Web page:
THURSDAY, Nov. 7, 2019 (HealthDay News) -- Rural Americans die more often from potentially preventable causes than their urban counterparts, a new government study shows.

These causes include cancer, heart disease, injury, respiratory disease and stroke, according to U.S. Centers for Disease Control and Prevention research.

Between 2010 and 2017, rural counties saw a wide...

Sleepless Nights Could Raise Heart Risks

WEDNESDAY, Nov. 6, 2019 (HealthDay News) -- Sleep problems could increase your risk for heart attack, stroke and other heart and brain diseases, a new study suggests.

It included 487,200 people in China, average age 51, with no history of stroke or heart disease. They were asked if they had any of these problems three or more times a week: trouble falling asleep or staying asleep; wak...

AHA News: Prolific Pianist Uses Music to Heal, Inspire

WEDNESDAY, Nov. 6, 2019 (American Heart Association News) -- As soon as Paul Cardall was born, doctors knew something was terribly wrong. He was a blue baby. Oxygenated blood wasn't pumping properly through his body.

At only 22 hours old, Cardall underwent a difficult operation to save his life. The doctors discovered what amounted to only half a functioning heart and they warned his...

Tough Childhoods Can Leave a Lifetime of Harm, Experts Say

TUESDAY, Nov. 5, 2019 (HealthDay News) -- Traumatic experiences in childhood can do lifelong harm to physical and mental health, education and work, the U.S. Centers for Disease Control and Prevention (CDC) says.

Preventing traumatic childhood experiences -- such as abuse, seeing violence or substance abuse in the home, or having a parent in jail -- could reduce many problems later on...

AHA News: Heart Disease Down Over A Generation Among American Indians

TUESDAY, Nov. 5, 2019 (American Heart Association News) -- Heart disease among American Indians in three regions has declined with each generation over the past 25 years and fewer men are dying from cardiovascular events in that span, according to new findings in the largest and longest-running study of the community.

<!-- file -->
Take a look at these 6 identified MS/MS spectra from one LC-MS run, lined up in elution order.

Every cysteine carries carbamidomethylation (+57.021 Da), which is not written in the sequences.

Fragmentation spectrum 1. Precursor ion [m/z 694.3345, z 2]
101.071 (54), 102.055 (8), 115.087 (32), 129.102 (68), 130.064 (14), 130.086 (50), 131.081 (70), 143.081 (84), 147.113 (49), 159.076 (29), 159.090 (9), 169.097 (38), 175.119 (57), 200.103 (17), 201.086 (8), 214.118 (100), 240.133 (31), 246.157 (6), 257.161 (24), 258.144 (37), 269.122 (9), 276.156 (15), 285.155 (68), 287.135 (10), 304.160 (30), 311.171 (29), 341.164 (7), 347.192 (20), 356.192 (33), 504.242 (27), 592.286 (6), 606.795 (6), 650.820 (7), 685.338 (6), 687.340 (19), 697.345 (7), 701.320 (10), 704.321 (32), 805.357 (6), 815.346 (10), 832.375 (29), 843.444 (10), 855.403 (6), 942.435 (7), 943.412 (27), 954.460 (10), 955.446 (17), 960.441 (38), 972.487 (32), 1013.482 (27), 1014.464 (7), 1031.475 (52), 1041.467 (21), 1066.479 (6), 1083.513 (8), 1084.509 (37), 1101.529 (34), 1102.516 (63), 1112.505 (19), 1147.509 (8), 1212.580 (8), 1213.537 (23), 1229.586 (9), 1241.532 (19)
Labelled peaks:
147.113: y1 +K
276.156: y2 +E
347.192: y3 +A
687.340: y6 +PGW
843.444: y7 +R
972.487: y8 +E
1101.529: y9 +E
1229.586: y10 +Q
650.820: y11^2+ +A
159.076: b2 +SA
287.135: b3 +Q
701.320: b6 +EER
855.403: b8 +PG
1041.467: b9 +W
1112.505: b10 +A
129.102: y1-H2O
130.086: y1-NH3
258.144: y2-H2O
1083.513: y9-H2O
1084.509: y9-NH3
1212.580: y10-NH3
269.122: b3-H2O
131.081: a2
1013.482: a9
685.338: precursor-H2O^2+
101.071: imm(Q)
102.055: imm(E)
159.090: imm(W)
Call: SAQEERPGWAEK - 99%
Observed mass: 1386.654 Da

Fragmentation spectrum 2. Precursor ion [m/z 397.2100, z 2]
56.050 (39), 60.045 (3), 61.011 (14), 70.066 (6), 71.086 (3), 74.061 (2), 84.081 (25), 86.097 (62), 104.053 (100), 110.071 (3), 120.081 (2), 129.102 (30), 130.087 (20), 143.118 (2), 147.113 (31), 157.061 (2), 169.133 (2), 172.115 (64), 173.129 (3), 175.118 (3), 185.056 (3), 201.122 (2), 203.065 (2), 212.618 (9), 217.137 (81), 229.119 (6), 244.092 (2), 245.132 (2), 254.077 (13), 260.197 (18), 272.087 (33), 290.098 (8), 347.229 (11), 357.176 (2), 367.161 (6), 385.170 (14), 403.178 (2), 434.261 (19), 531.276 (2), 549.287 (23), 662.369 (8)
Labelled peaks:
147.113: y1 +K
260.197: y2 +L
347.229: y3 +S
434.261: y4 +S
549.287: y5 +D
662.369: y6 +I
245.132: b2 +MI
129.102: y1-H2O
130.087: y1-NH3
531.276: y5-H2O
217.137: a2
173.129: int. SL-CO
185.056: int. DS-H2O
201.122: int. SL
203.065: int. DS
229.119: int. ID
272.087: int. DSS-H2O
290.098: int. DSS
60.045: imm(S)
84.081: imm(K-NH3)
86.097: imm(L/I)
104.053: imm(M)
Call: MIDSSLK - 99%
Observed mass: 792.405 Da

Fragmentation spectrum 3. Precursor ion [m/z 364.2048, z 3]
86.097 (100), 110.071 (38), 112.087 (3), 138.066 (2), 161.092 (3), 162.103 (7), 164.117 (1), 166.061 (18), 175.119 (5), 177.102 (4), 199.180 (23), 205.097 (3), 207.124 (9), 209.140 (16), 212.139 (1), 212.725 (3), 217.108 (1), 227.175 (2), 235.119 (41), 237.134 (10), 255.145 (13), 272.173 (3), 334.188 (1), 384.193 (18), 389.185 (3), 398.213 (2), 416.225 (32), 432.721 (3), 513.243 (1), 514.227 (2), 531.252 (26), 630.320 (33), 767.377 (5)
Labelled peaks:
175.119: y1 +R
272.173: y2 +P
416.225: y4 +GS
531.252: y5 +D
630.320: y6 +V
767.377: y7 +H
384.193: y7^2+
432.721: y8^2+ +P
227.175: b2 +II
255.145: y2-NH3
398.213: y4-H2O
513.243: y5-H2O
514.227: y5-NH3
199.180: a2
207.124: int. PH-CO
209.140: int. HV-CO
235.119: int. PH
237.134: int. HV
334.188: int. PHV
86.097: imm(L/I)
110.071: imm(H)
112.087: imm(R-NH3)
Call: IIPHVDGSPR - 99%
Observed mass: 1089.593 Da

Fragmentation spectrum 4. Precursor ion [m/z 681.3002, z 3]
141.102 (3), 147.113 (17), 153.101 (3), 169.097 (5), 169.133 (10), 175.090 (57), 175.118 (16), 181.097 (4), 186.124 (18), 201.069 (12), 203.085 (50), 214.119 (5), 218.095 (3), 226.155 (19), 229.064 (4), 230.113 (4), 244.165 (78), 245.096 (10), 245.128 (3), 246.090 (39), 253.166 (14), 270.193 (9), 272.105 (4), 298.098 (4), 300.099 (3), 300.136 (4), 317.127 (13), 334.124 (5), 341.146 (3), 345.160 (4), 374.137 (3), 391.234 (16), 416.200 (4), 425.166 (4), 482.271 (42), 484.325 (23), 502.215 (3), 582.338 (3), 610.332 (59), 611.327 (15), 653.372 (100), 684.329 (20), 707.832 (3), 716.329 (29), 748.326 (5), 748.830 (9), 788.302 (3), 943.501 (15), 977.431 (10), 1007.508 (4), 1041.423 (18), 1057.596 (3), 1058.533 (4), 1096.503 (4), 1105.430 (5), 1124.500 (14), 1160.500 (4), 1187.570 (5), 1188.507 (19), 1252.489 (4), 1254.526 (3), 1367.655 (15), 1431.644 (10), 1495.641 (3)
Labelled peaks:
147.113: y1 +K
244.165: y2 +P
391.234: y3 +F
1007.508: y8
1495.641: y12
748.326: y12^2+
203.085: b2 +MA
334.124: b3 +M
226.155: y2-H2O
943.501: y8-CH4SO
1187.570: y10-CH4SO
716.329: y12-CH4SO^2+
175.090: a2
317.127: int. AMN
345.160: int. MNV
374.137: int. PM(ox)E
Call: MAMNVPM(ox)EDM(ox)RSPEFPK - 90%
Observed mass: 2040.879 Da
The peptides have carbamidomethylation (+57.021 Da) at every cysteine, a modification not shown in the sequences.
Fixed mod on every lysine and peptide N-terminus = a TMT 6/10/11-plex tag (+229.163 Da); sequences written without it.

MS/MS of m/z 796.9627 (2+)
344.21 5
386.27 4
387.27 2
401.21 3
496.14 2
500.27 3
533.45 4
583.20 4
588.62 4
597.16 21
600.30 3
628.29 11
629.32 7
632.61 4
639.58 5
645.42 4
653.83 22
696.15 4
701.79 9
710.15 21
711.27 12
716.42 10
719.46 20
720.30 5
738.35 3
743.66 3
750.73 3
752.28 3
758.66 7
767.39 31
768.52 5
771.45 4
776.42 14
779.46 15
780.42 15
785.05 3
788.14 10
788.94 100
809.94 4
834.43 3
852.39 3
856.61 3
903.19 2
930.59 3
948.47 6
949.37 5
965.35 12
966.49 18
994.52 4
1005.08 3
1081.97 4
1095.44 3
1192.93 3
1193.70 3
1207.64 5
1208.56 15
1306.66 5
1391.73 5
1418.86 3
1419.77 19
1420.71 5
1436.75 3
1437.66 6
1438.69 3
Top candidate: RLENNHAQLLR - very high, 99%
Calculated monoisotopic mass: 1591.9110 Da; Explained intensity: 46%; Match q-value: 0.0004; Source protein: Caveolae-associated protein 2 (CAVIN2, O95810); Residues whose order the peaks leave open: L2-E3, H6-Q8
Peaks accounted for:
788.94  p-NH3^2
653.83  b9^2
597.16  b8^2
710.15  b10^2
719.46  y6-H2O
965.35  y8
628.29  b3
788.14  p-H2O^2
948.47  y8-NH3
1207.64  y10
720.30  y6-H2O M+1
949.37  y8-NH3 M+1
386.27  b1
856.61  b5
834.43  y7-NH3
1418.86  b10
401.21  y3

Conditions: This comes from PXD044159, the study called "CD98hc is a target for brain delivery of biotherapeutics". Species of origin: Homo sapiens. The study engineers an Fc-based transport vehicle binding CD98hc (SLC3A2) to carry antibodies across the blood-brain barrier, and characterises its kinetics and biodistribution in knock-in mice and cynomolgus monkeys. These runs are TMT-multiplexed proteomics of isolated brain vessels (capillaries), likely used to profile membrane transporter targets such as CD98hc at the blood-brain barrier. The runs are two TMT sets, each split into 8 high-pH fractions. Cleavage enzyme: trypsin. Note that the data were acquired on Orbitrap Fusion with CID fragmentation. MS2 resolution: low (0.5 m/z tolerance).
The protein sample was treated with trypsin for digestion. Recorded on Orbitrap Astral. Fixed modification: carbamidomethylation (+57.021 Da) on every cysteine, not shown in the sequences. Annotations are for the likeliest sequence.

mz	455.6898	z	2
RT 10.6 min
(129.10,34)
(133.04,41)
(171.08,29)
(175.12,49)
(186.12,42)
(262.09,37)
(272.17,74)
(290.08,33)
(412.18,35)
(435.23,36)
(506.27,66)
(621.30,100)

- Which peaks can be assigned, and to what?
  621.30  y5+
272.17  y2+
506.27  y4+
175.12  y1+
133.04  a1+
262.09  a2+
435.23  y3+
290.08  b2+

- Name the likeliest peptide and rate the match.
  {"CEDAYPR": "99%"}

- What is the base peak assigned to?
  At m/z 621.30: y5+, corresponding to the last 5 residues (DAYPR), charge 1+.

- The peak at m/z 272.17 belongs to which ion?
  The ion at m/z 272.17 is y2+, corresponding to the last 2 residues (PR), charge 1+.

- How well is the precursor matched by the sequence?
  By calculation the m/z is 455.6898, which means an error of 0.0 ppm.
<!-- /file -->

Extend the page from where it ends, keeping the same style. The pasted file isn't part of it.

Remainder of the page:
Heart disease is the leading cause of death among American Indians...

Weight-Loss Surgery Protects Heart Patients From Future Trouble

TUESDAY, Nov. 5, 2019 (HealthDay News) -- If you're an obese heart patient, weight-loss surgery might be good medicine for you.

New research suggests it significantly reduces the risk of heart failure and fatal heart attack in this vulnerable group.

"Our findings suggest, for the first time, that bariatric [weight-loss] surgery can prevent the development of systolic heart f...

Risks Mount for Lonely Hearts After Cardiac Surgery

MONDAY, Nov. 4, 2019 (HealthDay News) -- Loneliness can take a heavy toll on heart patients -- including a higher risk of death in the year after hospitalization, researchers found.

"This study confirms what has also been indicated in previous research regarding the serious health consequences of loneliness," said lead researcher Anne Vinggaard Christensen, of Copenhagen University ...

Run for Your Life, New Study Recommends

MONDAY, Nov. 4, 2019 (HealthDay News) -- Even a little running on a regular basis can extend your life, Australian researchers say.

They analyzed 14 studies that included more than 232,000 people whose health was tracked for between 5.5 and 35 years. During the study periods, nearly 26,000 participants died.

The collective data showed that any amount of running was associate...

Are You Lonely? Your Tweets Offer Important Clues, Experts Say

MONDAY, Nov. 4, 2019 (HealthDay News) -- Analyzing people's tweets could reveal if they're lonely, researchers say.

Loneliness -- which has been linked with depression, heart disease, dementia and other health problems -- affects about 1 in 5 adults in the United States.

Researchers analyzed public accounts of Twitter users in Pennsylvania and identified more than 6,200 who ...

AHA News: Unique Market Ensures St. Louis Gets Its 'Medicine' – Healthy Food

FRIDAY, Nov. 1, 2019 (American Heart Association News) -- Every other Thursday, Kathryn McNary watches out the window of her apartment in St. Louis for the mail truck to arrive.

As soon as she spots it, she goes to the lobby with her shopping bag to pick up her produce from The Link Market, an innovative program begun in 2017 to supply St. Louis residents with healthy, affordable foo...